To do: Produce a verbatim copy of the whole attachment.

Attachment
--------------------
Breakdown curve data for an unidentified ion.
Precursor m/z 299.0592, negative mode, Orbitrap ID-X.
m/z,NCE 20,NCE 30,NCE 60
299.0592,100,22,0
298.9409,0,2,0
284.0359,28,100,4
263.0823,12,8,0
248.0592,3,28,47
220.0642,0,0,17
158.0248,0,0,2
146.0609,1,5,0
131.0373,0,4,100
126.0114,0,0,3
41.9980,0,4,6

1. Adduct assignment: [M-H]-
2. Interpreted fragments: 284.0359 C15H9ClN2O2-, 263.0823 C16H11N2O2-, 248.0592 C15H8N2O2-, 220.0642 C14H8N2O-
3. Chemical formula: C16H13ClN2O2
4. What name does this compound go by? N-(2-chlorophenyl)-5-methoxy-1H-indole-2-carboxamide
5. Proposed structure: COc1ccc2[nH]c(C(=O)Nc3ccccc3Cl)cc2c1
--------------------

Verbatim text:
Breakdown curve data for an unidentified ion.
Precursor m/z 299.0592, negative mode, Orbitrap ID-X.
m/z,NCE 20,NCE 30,NCE 60
299.0592,100,22,0
298.9409,0,2,0
284.0359,28,100,4
263.0823,12,8,0
248.0592,3,28,47
220.0642,0,0,17
158.0248,0,0,2
146.0609,1,5,0
131.0373,0,4,100
126.0114,0,0,3
41.9980,0,4,6

1. Adduct assignment: [M-H]-
2. Interpreted fragments: 284.0359 C15H9ClN2O2-, 263.0823 C16H11N2O2-, 248.0592 C15H8N2O2-, 220.0642 C14H8N2O-
3. Chemical formula: C16H13ClN2O2
4. What name does this compound go by? N-(2-chlorophenyl)-5-methoxy-1H-indole-2-carboxamide
5. Proposed structure: COc1ccc2[nH]c(C(=O)Nc3ccccc3Cl)cc2c1